* Passports: Holland America inexplicably takes your passport upon entering the ship -- something I've never had happen before. They couldn't offer a good explanation. Had we been told ahead of time this might happen, we could have arranged to have copies with us. Since we were booked on Holland America sponsored day trips, we didn't really need the passports. But I would rather have held onto them myself.

* Pizza: Wouldn't recommend it :-) Probably because the Dawn Princess had an excellent Pizza restaurant and spoiled us...

* Some other passengers: Could be rude -- I'm pretty sure it's just my culture compared to that of other places. I had the same criticism of our trip to the Baltic. On our Alaska cruise, though, where most of the passengers were from western states, I met more friendly people and saw less rudeness to the staff and to other passengers. This cruise was very multi-cultural, so of course an understanding and tolerance of other cultures is critical. An example was at the stations in the cafeteria -- I'm in the habit of forming a nice orderly line and waiting for service. Many of the passengers just crowded up to the counter, insisting on service without regard for others who had been waiting longer.

* Magdelena Island Penguin Colony: I loved the Penguins, but Holland America's web site did not mention that a somewhat industrial and uncomfortable ferry would make a crossing to the island, barely able to handle the rough seas from Punta Arenas. A larger boat, or a boat other than a car ferry could have been placed adjacent to the island, avoiding making a large number of the passengers severely sea sick. Others had also seen penguins out of Punta Arenas on trips that were more pleasant...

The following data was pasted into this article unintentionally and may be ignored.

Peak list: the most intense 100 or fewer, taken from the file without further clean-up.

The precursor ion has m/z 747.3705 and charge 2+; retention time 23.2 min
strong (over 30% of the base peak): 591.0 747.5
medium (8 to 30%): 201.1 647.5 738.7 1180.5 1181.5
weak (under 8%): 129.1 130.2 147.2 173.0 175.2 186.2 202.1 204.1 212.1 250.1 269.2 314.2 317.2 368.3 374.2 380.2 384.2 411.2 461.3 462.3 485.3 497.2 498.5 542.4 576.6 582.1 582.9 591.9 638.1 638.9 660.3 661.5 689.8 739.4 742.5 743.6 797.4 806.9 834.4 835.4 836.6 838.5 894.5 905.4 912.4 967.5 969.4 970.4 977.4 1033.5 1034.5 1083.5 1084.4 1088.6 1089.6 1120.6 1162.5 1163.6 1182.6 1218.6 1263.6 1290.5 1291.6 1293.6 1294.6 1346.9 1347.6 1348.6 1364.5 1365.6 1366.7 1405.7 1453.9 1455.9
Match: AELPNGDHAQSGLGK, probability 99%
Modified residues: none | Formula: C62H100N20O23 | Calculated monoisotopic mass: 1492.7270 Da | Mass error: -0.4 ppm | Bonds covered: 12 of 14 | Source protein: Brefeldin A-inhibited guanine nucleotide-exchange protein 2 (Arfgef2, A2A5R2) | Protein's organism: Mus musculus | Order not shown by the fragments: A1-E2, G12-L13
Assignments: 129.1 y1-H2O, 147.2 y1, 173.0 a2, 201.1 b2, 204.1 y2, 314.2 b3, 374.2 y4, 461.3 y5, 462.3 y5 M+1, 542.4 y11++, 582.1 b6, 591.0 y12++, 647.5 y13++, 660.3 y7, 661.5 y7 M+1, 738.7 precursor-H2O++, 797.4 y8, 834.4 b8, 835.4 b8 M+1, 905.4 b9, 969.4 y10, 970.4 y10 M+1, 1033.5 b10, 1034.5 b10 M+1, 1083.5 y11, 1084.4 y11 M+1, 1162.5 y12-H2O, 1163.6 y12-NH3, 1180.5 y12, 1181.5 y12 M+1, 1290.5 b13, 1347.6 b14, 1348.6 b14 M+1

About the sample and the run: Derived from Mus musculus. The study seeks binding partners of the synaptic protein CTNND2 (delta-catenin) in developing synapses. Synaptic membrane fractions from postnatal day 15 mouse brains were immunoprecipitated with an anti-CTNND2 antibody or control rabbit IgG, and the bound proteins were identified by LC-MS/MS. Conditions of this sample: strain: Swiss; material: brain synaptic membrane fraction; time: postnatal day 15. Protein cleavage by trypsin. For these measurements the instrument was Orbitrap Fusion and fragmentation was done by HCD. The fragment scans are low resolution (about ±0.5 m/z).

* Drake Passage: We had 30-foot swells and it was a rough crossing. The ship felt stable and safe, but it was pretty interesting trying to use the treadmill and have the floor drop from below during periodic lunges through the wave crests. I enjoyed it -- it made me understand why Antarctica wasn't really discovered until the 19th century even though ships routinely rounded Cape Horn. My wife on the other hand...

Others had criticized the environment (heating, air conditioning, toilets, etc.). I have the impression a lot of these problems have been worked on -- we never had problems with any of the environmental controls -- even going from a hot place like Buenos Aires, to a somewhat cool (about 45-degree) place like the Antarctic Peninsula. The ship was well kept and clean, and even modernized in many places. We sailed on the Star Princess when it was a new ship, and the Veendam seemed just as well kept and nice.

Overall, my complaints are lost in the noise when compared to how much we enjoyed this cruise. I loved the Veendam and would recommend it and Holland America for anyone wanting to do this type of cruise.

Publication Date: 01/22/12
Read the South America & Antarctica ports review by tef